Walter Benjamin in Paris. Image © Gisèle Freund
Welcome to The Long(ish) Read: a new AD feature which uncovers texts written by notable essayists which resonate with contemporary architecture, interior architecture, urbanism or landscape design. In this essay, written in 1931, Walter Benjamin narrates the process of unpacking his library. All in boxes, he takes the reader through elements of his book collection: the memories attached to them, the importance he placed on the act of ‘collecting’ and the process of accumulation, and how objects like books inhabit a space.
Walter Benjamin in brief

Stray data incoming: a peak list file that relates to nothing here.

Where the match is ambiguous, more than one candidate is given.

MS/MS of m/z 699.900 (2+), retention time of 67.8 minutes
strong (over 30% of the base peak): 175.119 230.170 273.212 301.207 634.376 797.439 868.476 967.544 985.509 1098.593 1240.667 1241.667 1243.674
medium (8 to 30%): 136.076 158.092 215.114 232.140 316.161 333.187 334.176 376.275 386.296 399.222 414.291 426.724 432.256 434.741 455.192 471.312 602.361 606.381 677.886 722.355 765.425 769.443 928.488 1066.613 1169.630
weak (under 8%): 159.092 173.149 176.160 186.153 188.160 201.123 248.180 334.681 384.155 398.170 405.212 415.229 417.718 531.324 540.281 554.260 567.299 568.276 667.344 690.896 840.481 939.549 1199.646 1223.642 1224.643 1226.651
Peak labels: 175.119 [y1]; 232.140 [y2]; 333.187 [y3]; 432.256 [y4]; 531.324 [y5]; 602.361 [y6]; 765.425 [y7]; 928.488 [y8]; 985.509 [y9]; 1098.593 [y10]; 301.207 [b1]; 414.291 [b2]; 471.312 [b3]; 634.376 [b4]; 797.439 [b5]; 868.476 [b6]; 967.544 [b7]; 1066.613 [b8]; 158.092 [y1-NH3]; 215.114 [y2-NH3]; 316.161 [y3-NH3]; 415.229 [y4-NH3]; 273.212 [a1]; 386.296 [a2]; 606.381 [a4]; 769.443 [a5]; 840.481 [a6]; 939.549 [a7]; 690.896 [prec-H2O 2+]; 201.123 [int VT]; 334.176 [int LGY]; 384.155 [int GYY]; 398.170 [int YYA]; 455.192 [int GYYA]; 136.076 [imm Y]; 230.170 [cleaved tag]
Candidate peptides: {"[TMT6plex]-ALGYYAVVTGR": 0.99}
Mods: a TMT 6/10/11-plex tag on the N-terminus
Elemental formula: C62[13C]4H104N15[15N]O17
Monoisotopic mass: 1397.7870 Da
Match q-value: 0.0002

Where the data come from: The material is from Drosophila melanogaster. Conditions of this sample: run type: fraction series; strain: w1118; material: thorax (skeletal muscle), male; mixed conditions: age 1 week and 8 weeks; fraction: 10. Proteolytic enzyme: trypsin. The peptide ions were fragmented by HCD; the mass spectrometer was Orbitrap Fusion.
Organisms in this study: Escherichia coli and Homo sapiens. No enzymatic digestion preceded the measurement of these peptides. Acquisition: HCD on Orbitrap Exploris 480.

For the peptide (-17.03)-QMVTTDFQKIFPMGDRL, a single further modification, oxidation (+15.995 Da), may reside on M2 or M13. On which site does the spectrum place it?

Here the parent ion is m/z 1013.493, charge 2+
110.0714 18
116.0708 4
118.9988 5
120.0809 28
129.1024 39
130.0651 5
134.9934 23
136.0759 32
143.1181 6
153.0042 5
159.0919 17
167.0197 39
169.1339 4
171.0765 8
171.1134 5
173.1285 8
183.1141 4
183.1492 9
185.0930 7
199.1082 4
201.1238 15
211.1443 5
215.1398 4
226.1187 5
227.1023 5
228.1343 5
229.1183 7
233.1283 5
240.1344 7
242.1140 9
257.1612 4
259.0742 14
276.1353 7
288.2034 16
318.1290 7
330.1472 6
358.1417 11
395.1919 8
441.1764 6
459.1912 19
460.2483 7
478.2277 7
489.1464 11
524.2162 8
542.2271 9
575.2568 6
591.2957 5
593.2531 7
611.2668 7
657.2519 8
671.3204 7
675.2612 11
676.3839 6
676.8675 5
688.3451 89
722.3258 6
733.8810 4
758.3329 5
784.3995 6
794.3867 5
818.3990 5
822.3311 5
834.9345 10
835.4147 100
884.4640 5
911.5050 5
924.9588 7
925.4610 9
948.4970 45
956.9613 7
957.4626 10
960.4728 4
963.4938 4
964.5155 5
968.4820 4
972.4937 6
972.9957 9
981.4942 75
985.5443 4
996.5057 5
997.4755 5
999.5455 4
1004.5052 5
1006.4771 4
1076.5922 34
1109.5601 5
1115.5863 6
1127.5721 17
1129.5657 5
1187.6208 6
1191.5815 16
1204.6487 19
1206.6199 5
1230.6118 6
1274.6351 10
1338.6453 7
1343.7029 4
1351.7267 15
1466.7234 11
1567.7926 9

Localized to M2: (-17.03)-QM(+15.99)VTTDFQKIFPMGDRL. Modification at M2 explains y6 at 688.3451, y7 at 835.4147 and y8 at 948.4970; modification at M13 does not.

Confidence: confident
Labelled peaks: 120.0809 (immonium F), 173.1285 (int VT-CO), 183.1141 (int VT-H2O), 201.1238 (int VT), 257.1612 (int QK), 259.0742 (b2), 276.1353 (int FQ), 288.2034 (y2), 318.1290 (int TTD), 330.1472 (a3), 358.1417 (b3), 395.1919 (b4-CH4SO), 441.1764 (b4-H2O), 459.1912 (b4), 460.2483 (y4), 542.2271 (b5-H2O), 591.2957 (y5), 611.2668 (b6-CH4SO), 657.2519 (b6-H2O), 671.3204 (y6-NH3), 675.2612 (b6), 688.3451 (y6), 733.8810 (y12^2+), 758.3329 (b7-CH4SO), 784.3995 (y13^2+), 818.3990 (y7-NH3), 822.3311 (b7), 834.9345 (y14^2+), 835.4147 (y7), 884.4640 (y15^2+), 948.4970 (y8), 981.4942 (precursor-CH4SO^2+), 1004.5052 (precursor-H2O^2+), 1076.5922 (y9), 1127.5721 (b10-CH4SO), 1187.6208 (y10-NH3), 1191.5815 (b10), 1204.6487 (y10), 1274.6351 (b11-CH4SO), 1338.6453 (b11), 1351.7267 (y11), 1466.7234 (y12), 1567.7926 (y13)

Born in Germany in 1892, Benjamin was known as a ‘man of letters’. Having been educated in Switzerland he had a short career in the lead up to the Second World War, which saw him carve a niche as a literary critic. In the 1930s he turned to Marxism, partly due to the influence of Bertolt Brecht and partly due to the rise of extreme right-wing politics in Europe. He spent much of his professional life in Paris, where he wrote this essay. Benjamin died in 1940 having committed suicide at the French–Spanish border while attempting to escape the Nazis. Read more...